When Ireland beat Bulgaria in their final qualifying game for Euro 88, there were vast chunks of unoccupied space evident on the Lansdowne Road terrace. Two years later, the Republic of Ireland football team was the biggest show in town.

By the early 1990s, it was impossible to get through a commercial break without seeing either Big Jack or one of his players flogging an insurance plan or a new Opel.

"I think that had a lot to do with it," says Dungan. "Soccer got it back together, in terms of violence. From '88 onwards, that was the beginnings of the renaissance of Irish soccer anyway. To give an example, I actually went to very few games when Charlton was manager, because you couldn't get tickets. It was just impossible."

"To this day, I'm still accosted by white males of a certain age and they will still talk to you about tactics or 'how will the Broncos do this year?'"

Probably not uncoincidentally, something similar was happening in the UK.

England's performance in Italia 90 had been an emotionally stirring affair, Gazza consecrating a new golden era for their national game with his tears. Soccer shed its 80s era drabness and malice.

Rupert Murdoch, who appeared to be on the verge of bankruptcy after an initially disastrous foray into satellite television, had, in the words of the Guardian, "staked everything on the breakaway Premier League."

This gamble, as we know, proved successful. Sky's mantra, as enunciated by one of its early executives, was "Football first, second and third."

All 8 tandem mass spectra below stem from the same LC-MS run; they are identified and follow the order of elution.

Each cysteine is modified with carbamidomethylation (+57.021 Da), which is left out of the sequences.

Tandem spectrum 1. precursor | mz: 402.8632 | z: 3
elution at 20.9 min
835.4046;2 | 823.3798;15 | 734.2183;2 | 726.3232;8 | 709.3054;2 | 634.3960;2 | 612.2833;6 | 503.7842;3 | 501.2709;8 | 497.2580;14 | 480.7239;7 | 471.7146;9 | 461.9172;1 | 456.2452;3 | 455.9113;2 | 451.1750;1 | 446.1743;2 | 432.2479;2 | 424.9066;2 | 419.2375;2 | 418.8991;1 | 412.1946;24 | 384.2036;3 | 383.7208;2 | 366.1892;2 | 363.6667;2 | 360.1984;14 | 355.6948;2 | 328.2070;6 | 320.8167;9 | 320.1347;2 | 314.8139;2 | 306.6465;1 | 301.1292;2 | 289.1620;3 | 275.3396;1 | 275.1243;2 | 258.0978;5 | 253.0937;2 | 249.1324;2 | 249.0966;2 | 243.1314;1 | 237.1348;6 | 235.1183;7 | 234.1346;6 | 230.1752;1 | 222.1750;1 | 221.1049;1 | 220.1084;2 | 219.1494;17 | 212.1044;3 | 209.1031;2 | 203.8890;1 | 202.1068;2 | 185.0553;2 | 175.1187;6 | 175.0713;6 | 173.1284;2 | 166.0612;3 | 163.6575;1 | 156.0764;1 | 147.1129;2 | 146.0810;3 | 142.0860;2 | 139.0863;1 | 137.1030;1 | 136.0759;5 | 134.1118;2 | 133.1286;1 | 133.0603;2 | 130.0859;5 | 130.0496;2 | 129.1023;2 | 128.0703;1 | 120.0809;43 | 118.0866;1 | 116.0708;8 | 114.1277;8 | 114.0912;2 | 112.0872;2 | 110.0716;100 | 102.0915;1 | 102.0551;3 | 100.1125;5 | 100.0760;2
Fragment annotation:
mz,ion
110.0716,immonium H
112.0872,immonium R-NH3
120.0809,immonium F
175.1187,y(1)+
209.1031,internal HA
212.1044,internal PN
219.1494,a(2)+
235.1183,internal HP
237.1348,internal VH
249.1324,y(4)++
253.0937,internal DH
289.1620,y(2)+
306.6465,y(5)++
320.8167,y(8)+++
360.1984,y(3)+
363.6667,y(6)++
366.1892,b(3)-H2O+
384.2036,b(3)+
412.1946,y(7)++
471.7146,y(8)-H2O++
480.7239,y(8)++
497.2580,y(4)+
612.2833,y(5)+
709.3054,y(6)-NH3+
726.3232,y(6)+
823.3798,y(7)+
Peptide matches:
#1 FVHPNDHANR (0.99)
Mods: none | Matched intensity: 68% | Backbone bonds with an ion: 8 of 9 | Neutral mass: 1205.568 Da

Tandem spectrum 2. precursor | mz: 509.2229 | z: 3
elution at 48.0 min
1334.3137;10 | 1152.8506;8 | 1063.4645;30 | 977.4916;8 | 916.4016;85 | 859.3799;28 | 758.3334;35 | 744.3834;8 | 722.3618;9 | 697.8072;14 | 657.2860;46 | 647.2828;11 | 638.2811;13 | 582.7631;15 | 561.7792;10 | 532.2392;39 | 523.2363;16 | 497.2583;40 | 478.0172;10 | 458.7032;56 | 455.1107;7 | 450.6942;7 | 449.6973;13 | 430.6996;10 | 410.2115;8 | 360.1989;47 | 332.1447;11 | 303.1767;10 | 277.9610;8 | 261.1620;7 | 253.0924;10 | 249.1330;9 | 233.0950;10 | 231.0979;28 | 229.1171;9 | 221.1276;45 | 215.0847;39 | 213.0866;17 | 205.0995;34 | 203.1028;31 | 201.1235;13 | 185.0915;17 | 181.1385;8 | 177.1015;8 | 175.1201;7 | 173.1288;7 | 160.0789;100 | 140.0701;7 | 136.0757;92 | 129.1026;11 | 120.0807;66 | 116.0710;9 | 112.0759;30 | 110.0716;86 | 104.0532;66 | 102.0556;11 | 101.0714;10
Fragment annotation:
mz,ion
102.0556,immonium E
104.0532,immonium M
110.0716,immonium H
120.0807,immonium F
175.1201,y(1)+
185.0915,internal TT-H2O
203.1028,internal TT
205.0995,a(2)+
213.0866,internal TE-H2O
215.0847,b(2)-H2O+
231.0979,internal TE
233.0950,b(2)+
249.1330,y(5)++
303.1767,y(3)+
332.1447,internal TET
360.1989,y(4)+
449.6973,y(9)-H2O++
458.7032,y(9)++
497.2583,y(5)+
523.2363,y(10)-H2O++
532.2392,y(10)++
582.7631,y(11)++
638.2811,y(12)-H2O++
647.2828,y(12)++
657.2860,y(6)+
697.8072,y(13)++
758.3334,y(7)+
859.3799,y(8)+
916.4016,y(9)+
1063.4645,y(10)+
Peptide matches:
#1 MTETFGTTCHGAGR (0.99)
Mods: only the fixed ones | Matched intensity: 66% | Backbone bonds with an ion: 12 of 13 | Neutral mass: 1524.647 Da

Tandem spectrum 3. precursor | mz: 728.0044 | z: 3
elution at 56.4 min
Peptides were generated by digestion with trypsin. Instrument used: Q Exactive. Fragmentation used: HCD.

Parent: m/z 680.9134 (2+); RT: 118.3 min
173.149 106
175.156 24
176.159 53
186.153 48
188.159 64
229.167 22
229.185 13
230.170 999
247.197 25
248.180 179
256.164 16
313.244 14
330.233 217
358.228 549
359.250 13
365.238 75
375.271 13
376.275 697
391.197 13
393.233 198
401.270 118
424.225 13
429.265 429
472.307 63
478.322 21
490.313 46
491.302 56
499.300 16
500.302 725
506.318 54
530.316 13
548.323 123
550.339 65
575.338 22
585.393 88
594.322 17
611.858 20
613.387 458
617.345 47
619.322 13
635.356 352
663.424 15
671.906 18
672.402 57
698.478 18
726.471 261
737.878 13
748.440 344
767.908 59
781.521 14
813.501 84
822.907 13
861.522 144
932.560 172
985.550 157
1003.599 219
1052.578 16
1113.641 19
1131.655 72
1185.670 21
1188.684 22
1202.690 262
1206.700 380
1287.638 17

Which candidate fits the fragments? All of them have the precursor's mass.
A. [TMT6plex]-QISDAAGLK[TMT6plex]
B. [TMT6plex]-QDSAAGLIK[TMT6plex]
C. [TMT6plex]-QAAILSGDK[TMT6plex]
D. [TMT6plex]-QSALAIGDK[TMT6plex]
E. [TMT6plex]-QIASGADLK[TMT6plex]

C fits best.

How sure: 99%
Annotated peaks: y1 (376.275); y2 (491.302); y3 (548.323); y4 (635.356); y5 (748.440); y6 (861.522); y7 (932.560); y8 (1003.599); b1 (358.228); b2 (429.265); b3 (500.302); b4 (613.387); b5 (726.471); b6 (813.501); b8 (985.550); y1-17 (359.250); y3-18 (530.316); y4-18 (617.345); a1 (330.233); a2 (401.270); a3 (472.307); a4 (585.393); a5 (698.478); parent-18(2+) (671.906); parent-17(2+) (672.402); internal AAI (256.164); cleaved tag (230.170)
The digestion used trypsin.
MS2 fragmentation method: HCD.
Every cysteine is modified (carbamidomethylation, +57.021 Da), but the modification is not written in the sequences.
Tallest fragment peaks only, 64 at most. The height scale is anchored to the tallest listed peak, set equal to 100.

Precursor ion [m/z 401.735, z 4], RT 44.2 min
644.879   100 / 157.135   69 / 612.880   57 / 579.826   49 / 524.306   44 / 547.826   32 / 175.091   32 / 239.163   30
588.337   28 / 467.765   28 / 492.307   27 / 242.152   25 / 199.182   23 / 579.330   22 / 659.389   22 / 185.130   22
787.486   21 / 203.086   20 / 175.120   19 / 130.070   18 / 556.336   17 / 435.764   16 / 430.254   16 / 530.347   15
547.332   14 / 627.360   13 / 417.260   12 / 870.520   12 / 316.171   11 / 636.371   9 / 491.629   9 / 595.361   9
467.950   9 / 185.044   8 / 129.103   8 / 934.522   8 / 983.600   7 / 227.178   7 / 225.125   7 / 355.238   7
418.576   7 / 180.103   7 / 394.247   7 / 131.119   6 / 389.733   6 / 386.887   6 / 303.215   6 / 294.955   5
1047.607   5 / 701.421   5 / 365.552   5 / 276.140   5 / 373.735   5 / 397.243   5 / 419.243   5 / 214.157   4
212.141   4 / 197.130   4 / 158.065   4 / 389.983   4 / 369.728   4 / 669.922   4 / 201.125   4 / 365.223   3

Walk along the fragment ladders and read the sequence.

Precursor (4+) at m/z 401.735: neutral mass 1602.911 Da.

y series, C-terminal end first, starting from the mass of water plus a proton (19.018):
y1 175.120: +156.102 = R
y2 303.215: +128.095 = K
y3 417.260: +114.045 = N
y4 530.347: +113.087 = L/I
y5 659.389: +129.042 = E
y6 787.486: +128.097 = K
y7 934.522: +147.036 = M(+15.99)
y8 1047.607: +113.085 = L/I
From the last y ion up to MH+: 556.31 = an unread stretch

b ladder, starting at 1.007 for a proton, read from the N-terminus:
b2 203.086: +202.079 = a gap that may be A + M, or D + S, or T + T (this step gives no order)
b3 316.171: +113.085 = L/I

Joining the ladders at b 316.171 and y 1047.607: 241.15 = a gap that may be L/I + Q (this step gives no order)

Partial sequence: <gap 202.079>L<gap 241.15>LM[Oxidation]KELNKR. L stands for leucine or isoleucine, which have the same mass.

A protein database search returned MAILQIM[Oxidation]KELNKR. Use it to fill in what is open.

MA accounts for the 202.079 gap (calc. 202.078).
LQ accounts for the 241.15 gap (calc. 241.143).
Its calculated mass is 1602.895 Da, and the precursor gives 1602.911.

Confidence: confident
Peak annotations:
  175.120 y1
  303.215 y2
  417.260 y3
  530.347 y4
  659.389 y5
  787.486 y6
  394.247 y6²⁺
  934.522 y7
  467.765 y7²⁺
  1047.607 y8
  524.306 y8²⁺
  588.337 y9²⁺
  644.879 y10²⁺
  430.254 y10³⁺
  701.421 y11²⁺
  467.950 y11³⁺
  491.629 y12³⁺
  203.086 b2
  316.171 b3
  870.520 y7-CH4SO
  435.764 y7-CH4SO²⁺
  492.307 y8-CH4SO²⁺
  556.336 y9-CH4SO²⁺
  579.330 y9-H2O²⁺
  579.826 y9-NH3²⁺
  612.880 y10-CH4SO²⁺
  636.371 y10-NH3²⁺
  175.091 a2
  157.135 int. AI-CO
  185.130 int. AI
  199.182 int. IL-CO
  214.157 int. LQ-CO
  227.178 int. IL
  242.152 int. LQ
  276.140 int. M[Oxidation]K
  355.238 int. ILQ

As it happened, Sky's takeover saw the arrival of American style glitz and bombast into English football coverage, though the cheerleaders - the notorious Sky Strikers - only lasted one season, being dropped after 1992-93.

During the Britpop/ Football's Coming Home era, there was a conscious backlash against the Americana that had swept Britain in the 1980s.

No doubt, given our cultural closeness, that some of this rubbed off on Ireland.

Dungan, who now hosts The History Show on RTÉ Radio, continued to host current affairs and arts programming for many years, as well as manning RTÉ's golf coverage.

But among a certain demographic, he will always be best remembered for American Football on RTÉ.

"Ever since the Twitter machine has begun to take hold, I have been exposed to all sorts of clips that have been dredged up of me wearing ghastly sweaters.

"I remember it as a weird time in my life. I think it was cultish. To this day, I'm still accosted by white males of a certain age - they wouldn't be a lot younger than me but they'd be in their 50s - and they will still talk to you about tactics or 'how will the Broncos do this year?'"